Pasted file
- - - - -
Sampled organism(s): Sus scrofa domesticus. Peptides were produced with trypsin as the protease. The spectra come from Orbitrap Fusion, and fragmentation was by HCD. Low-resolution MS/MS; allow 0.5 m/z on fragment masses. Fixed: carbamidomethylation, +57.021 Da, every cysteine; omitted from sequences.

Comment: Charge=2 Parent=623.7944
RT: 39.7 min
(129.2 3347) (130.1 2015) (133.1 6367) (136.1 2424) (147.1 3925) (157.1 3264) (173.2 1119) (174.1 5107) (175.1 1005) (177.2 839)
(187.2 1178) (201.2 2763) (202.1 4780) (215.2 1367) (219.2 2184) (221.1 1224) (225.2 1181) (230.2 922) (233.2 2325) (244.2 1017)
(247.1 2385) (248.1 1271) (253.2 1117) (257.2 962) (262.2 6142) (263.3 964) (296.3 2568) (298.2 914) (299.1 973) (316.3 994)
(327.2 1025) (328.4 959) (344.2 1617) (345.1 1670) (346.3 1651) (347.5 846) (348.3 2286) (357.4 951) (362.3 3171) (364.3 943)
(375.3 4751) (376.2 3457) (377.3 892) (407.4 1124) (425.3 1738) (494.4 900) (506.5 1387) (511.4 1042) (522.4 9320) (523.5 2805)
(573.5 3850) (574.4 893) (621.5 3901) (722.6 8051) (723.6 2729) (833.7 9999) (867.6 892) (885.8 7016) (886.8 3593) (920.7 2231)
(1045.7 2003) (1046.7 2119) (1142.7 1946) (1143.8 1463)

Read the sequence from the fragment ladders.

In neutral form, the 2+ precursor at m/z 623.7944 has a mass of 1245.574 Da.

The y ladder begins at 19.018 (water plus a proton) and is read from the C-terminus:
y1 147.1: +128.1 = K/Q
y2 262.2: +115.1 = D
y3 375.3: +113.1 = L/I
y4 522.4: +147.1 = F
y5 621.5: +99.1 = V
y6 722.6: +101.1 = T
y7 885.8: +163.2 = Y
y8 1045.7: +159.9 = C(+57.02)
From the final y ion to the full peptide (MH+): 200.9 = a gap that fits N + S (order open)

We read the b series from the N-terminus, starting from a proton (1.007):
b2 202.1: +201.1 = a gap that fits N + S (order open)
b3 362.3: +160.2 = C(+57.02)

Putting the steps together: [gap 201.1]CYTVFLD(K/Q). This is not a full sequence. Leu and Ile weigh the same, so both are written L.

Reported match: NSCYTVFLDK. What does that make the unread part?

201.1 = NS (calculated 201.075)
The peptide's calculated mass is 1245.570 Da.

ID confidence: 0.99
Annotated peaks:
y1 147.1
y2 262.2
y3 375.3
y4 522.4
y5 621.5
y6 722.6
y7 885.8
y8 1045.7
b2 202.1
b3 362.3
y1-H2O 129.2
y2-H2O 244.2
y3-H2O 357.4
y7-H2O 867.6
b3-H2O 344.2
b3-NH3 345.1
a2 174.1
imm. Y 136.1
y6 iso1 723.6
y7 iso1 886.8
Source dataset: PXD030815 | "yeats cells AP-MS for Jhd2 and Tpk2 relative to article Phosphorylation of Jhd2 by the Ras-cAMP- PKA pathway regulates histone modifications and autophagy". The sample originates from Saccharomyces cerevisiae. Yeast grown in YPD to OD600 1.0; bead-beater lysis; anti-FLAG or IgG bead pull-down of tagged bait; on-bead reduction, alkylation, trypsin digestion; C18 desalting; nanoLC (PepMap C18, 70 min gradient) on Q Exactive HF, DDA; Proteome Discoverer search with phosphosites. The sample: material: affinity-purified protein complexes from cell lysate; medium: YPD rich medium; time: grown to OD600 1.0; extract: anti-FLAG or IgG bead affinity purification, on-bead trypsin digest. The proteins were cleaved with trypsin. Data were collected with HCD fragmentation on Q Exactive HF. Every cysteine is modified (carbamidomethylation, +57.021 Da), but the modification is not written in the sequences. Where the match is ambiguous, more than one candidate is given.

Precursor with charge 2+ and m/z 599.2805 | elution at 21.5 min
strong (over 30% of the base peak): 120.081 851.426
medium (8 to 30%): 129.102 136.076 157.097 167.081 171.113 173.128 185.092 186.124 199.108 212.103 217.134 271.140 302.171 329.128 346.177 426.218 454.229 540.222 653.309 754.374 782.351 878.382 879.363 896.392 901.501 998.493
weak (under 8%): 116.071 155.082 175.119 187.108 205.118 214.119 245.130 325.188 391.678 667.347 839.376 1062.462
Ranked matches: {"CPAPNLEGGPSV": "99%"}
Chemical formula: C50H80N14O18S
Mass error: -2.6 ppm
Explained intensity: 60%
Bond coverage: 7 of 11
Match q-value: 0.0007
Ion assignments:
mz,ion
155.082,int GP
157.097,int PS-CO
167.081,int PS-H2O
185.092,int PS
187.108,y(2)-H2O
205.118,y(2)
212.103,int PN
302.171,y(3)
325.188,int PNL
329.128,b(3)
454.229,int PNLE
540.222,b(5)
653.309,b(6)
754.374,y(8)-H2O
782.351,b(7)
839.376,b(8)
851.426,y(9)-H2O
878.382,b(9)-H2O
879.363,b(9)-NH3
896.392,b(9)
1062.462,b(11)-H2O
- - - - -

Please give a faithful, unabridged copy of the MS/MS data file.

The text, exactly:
Sampled organism(s): Sus scrofa domesticus. Peptides were produced with trypsin as the protease. The spectra come from Orbitrap Fusion, and fragmentation was by HCD. Low-resolution MS/MS; allow 0.5 m/z on fragment masses. Fixed: carbamidomethylation, +57.021 Da, every cysteine; omitted from sequences.

Comment: Charge=2 Parent=623.7944
RT: 39.7 min
(129.2 3347) (130.1 2015) (133.1 6367) (136.1 2424) (147.1 3925) (157.1 3264) (173.2 1119) (174.1 5107) (175.1 1005) (177.2 839)
(187.2 1178) (201.2 2763) (202.1 4780) (215.2 1367) (219.2 2184) (221.1 1224) (225.2 1181) (230.2 922) (233.2 2325) (244.2 1017)
(247.1 2385) (248.1 1271) (253.2 1117) (257.2 962) (262.2 6142) (263.3 964) (296.3 2568) (298.2 914) (299.1 973) (316.3 994)
(327.2 1025) (328.4 959) (344.2 1617) (345.1 1670) (346.3 1651) (347.5 846) (348.3 2286) (357.4 951) (362.3 3171) (364.3 943)
(375.3 4751) (376.2 3457) (377.3 892) (407.4 1124) (425.3 1738) (494.4 900) (506.5 1387) (511.4 1042) (522.4 9320) (523.5 2805)
(573.5 3850) (574.4 893) (621.5 3901) (722.6 8051) (723.6 2729) (833.7 9999) (867.6 892) (885.8 7016) (886.8 3593) (920.7 2231)
(1045.7 2003) (1046.7 2119) (1142.7 1946) (1143.8 1463)

Read the sequence from the fragment ladders.

In neutral form, the 2+ precursor at m/z 623.7944 has a mass of 1245.574 Da.

The y ladder begins at 19.018 (water plus a proton) and is read from the C-terminus:
y1 147.1: +128.1 = K/Q
y2 262.2: +115.1 = D
y3 375.3: +113.1 = L/I
y4 522.4: +147.1 = F
y5 621.5: +99.1 = V
y6 722.6: +101.1 = T
y7 885.8: +163.2 = Y
y8 1045.7: +159.9 = C(+57.02)
From the final y ion to the full peptide (MH+): 200.9 = a gap that fits N + S (order open)

We read the b series from the N-terminus, starting from a proton (1.007):
b2 202.1: +201.1 = a gap that fits N + S (order open)
b3 362.3: +160.2 = C(+57.02)

Putting the steps together: [gap 201.1]CYTVFLD(K/Q). This is not a full sequence. Leu and Ile weigh the same, so both are written L.

Reported match: NSCYTVFLDK. What does that make the unread part?

201.1 = NS (calculated 201.075)
The peptide's calculated mass is 1245.570 Da.

ID confidence: 0.99
Annotated peaks:
y1 147.1
y2 262.2
y3 375.3
y4 522.4
y5 621.5
y6 722.6
y7 885.8
y8 1045.7
b2 202.1
b3 362.3
y1-H2O 129.2
y2-H2O 244.2
y3-H2O 357.4
y7-H2O 867.6
b3-H2O 344.2
b3-NH3 345.1
a2 174.1
imm. Y 136.1
y6 iso1 723.6
y7 iso1 886.8
Source dataset: PXD030815 | "yeats cells AP-MS for Jhd2 and Tpk2 relative to article Phosphorylation of Jhd2 by the Ras-cAMP- PKA pathway regulates histone modifications and autophagy". The sample originates from Saccharomyces cerevisiae. Yeast grown in YPD to OD600 1.0; bead-beater lysis; anti-FLAG or IgG bead pull-down of tagged bait; on-bead reduction, alkylation, trypsin digestion; C18 desalting; nanoLC (PepMap C18, 70 min gradient) on Q Exactive HF, DDA; Proteome Discoverer search with phosphosites. The sample: material: affinity-purified protein complexes from cell lysate; medium: YPD rich medium; time: grown to OD600 1.0; extract: anti-FLAG or IgG bead affinity purification, on-bead trypsin digest. The proteins were cleaved with trypsin. Data were collected with HCD fragmentation on Q Exactive HF. Every cysteine is modified (carbamidomethylation, +57.021 Da), but the modification is not written in the sequences. Where the match is ambiguous, more than one candidate is given.

Precursor with charge 2+ and m/z 599.2805 | elution at 21.5 min
strong (over 30% of the base peak): 120.081 851.426
medium (8 to 30%): 129.102 136.076 157.097 167.081 171.113 173.128 185.092 186.124 199.108 212.103 217.134 271.140 302.171 329.128 346.177 426.218 454.229 540.222 653.309 754.374 782.351 878.382 879.363 896.392 901.501 998.493
weak (under 8%): 116.071 155.082 175.119 187.108 205.118 214.119 245.130 325.188 391.678 667.347 839.376 1062.462
Ranked matches: {"CPAPNLEGGPSV": "99%"}
Chemical formula: C50H80N14O18S
Mass error: -2.6 ppm
Explained intensity: 60%
Bond coverage: 7 of 11
Match q-value: 0.0007
Ion assignments:
mz,ion
155.082,int GP
157.097,int PS-CO
167.081,int PS-H2O
185.092,int PS
187.108,y(2)-H2O
205.118,y(2)
212.103,int PN
302.171,y(3)
325.188,int PNL
329.128,b(3)
454.229,int PNLE
540.222,b(5)
653.309,b(6)
754.374,y(8)-H2O
782.351,b(7)
839.376,b(8)
851.426,y(9)-H2O
878.382,b(9)-H2O
879.363,b(9)-NH3
896.392,b(9)
1062.462,b(11)-H2O